Saturday, 15 July 2006

A Plume Runs through it: Elucidating the Soil Carbon Cycle Using Enriched Radiocarbon Additions.

Christopher Swanston1, Paul Hanson2, Susan E. Trumbore3, Philip Jardine2, Julie Jastrow4, Margaret Torn5, Wilfred Post2, and Charles T. Garten2. (1) Center for Accelerator Mass Spectrometry, Lawrence Livermore National Laboratory, PO Box 808, L-397, Livermore, CA 94551, (2) Oak Ridge National Laboratory, Bethel Valley Rd, Oak Ridge, TN 37831, (3) Univ of California, Irvine, 204 Physical Sciences Research Facility, Irvine, CA 92697-3100, (4) Argonne National Laboratory, 9700 South Cass Avenue, Argonne, IL 60439, (5) Lawrence Berkeley National Laboratory, 1 Cyclotron Road, Berkeley, CA 94720

The Enriched Background Isotope Study (EBIS) takes advantage of an extraordinary opportunity: tracing a large atmospheric pulse of enriched radiocarbon through an entire forest ecosystem on the Oak Ridge Reservation (ORR) in eastern Tennessee.  During the summer of 1999, emissions from a local incinerator added a large pulse of 14CO2 to the local atmosphere, which was subsequently fixed by photosynthesizing vegetation and incorporated into leaves, stems, and roots.  Fallen leaves were collected from 14C-enriched and near-background areas of the ORR in the fall of 2000.  These litter sources were deployed in a reciprocal litter transplant experiment.  Highly enriched leaves were placed in background-14C stands for three consecutive years, while background-14C leaves were placed in highly enriched stands.  The combination of local 14C gradients and litter manipulations has allowed researchers to trace the flux of enriched 14C from known sources (leaves, roots) through various soil carbon pools, giving us insights into the sources, movement, and stabilization of soil carbon.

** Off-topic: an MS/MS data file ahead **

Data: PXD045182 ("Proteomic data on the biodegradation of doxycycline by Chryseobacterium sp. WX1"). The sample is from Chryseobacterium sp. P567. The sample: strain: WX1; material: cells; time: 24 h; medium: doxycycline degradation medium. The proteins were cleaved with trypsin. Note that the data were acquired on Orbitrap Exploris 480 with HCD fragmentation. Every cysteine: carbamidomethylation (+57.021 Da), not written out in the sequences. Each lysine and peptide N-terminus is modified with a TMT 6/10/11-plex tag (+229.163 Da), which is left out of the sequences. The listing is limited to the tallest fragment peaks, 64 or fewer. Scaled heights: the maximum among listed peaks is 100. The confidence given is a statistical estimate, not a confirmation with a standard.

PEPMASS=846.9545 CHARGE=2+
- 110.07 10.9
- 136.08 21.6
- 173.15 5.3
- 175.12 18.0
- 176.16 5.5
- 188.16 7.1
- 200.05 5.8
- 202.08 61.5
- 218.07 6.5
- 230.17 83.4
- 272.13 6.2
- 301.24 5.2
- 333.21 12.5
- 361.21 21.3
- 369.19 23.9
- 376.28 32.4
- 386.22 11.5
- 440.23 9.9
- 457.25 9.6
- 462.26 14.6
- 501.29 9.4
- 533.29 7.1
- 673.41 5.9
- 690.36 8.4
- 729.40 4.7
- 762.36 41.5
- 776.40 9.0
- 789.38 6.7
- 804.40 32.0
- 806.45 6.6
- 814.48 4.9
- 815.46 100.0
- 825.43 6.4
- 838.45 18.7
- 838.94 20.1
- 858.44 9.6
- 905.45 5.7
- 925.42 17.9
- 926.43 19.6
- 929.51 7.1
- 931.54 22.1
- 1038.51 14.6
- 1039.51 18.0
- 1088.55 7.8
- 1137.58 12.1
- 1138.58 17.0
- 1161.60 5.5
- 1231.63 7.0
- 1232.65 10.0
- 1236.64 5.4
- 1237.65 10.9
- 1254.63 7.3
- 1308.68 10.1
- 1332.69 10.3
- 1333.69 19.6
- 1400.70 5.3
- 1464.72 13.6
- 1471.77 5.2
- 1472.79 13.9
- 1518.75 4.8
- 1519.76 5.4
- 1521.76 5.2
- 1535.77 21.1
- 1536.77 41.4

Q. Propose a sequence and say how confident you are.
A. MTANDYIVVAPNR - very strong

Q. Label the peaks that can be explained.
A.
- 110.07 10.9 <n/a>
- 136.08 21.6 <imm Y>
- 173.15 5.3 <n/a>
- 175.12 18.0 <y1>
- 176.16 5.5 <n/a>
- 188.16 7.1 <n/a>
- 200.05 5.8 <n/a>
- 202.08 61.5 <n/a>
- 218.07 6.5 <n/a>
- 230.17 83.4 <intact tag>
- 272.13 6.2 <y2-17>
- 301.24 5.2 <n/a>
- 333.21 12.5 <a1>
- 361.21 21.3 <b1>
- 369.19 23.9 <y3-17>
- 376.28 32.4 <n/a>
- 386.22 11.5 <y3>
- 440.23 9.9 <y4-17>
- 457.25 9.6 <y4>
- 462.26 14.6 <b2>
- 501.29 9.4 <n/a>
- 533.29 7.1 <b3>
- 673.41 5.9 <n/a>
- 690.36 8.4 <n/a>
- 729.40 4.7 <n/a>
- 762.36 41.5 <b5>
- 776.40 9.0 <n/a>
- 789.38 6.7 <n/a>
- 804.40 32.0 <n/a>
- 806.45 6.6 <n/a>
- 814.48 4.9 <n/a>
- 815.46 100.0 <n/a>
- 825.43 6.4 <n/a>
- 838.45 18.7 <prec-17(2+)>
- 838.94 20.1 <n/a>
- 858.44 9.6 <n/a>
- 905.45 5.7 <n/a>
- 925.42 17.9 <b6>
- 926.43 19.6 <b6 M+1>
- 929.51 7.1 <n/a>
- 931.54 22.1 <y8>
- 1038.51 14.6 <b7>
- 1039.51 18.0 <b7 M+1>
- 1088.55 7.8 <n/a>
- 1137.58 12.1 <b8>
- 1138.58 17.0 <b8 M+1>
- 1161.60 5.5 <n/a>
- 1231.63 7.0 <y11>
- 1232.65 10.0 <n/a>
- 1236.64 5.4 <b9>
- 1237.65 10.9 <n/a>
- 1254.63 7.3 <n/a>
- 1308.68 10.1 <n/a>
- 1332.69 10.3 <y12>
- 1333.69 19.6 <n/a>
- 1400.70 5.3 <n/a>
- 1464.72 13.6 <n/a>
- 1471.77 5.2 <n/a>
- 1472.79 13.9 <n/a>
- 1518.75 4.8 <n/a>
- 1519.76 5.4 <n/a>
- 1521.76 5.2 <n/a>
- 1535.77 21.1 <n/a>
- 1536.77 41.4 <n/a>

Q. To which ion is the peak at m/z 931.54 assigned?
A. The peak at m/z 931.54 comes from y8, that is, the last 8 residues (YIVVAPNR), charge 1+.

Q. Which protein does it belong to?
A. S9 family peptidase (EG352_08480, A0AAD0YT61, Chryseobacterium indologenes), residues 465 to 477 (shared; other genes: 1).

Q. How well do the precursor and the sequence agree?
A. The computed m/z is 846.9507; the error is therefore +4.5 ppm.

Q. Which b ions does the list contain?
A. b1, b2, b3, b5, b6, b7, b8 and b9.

Radiocarbon flux through these soils is characterized using numerous approaches, including measurement of radiocarbon in bulk organic and mineral soils, dissolved and particulate organic matter, microbial biomass, organo-mineral complexes, and soil gas.  A common theme emerges from the results of each of these approaches: recent inputs to the mineral soil carbon cycle appear to be dominated by root litter, whereas canopy litter contributes to a largely independent surface carbon cycle.  For example, litter input has had negligible impact on bulk soil 14C values, and only marginal impact on the most responsive particulate carbon pools.  Conversely, bulk mineral soils with 14C-enriched roots are rapidly enriched in radiocarbon, as are nearly all of the component carbon pools.  Likewise, microbial biomass and belowground gas measurements do not reflect enriched litter values, but quickly respond to root enrichment.  Dissolved organic carbon responded quickly to enriched litter input, with high values visible even in the lower profile; however, the total amount of carbon transported via soil water was quantitatively small.  The combined observations suggest that soil carbon cycling in eastern deciduous hardwood forest soils might be better characterized as a two-compartment system with surface litter inputs representing the primary carbon source for an organic-layer carbon cycle, and root litter inputs the primary carbon source for a mineral-soil carbon cycle. 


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